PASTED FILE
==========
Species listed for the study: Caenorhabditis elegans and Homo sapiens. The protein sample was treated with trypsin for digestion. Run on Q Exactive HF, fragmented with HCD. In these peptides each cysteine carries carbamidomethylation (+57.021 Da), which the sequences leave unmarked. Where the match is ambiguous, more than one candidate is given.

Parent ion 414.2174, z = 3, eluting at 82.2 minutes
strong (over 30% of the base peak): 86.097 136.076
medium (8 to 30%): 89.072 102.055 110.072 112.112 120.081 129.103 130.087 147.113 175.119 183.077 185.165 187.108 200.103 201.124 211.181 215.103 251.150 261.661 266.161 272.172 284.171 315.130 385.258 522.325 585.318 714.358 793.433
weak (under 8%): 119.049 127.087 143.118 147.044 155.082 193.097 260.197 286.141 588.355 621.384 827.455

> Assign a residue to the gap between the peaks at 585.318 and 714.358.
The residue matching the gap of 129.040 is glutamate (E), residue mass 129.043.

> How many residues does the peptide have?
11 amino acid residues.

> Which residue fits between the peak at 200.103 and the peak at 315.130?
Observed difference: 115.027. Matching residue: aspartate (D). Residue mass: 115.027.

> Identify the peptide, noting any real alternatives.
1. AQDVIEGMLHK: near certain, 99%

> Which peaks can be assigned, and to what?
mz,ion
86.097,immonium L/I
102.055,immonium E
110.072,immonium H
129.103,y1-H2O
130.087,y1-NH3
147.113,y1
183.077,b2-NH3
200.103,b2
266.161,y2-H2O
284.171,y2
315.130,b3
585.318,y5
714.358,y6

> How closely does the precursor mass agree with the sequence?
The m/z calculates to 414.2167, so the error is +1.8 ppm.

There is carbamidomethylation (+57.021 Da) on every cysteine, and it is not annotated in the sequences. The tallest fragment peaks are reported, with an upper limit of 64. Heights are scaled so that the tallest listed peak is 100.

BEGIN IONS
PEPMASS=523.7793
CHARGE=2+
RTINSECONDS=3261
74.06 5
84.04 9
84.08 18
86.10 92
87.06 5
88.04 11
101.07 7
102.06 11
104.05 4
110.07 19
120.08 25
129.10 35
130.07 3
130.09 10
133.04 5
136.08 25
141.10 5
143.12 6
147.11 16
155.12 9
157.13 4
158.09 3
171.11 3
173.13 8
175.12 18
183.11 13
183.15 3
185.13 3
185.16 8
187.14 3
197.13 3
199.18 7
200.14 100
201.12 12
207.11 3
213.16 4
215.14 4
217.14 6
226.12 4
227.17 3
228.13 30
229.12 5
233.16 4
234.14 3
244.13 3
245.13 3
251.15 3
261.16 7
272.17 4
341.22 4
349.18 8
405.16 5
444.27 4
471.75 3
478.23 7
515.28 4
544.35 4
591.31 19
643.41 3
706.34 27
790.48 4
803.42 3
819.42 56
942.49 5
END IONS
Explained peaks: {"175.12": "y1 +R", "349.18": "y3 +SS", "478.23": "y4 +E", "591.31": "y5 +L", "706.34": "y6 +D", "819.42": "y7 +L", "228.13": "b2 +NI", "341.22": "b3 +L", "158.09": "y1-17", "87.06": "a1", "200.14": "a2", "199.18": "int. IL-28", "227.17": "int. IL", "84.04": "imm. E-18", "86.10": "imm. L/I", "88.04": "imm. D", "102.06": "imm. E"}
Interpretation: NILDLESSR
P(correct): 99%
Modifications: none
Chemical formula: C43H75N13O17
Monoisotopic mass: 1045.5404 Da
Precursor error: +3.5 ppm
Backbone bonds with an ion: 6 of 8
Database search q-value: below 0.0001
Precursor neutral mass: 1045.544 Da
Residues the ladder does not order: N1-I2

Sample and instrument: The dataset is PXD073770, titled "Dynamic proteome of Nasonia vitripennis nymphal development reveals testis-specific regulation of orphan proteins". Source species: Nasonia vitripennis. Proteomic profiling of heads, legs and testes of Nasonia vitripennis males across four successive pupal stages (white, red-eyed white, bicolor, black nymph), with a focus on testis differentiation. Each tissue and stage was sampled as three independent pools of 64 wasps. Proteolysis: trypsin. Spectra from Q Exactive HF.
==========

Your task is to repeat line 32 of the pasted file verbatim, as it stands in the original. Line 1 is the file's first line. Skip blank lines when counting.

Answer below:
BEGIN IONS